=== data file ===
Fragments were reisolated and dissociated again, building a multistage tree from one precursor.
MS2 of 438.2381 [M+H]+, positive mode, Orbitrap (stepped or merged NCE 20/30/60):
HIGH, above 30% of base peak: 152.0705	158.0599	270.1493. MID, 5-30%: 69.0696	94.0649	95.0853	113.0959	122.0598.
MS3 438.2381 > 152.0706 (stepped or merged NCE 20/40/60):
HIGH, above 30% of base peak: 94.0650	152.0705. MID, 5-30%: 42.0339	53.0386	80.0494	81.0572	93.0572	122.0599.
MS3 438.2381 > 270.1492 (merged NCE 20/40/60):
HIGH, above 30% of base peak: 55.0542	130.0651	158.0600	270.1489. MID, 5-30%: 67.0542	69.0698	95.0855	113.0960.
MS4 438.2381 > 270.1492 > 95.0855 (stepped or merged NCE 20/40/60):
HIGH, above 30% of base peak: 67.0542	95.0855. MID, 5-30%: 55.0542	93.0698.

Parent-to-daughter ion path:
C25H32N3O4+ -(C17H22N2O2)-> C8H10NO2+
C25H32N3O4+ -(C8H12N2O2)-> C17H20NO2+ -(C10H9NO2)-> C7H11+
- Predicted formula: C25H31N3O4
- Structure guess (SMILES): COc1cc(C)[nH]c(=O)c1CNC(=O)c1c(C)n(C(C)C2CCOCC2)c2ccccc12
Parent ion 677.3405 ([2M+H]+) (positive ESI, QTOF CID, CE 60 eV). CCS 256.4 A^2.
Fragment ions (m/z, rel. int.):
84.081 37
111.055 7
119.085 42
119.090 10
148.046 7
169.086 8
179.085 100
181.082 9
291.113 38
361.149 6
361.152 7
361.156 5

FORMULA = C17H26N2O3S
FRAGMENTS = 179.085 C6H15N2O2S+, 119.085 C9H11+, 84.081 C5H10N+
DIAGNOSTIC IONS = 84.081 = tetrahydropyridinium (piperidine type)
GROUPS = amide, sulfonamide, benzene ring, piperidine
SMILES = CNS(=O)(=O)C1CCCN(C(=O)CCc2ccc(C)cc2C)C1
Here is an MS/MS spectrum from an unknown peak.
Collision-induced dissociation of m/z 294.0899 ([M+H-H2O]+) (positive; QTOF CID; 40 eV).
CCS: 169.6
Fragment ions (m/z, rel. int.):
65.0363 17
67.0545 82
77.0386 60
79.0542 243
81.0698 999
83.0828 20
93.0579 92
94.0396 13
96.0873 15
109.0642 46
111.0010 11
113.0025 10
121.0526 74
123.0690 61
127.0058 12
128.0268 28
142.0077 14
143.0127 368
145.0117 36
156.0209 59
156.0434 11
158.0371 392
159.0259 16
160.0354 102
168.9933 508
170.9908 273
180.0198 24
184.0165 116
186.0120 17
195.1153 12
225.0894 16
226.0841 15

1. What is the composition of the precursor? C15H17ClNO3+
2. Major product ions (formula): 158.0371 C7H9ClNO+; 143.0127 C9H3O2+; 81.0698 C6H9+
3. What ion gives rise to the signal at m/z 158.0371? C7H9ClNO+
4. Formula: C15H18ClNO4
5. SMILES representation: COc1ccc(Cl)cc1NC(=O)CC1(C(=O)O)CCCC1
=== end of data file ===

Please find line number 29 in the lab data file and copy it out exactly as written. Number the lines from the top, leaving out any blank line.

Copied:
FORMULA = C17H26N2O3S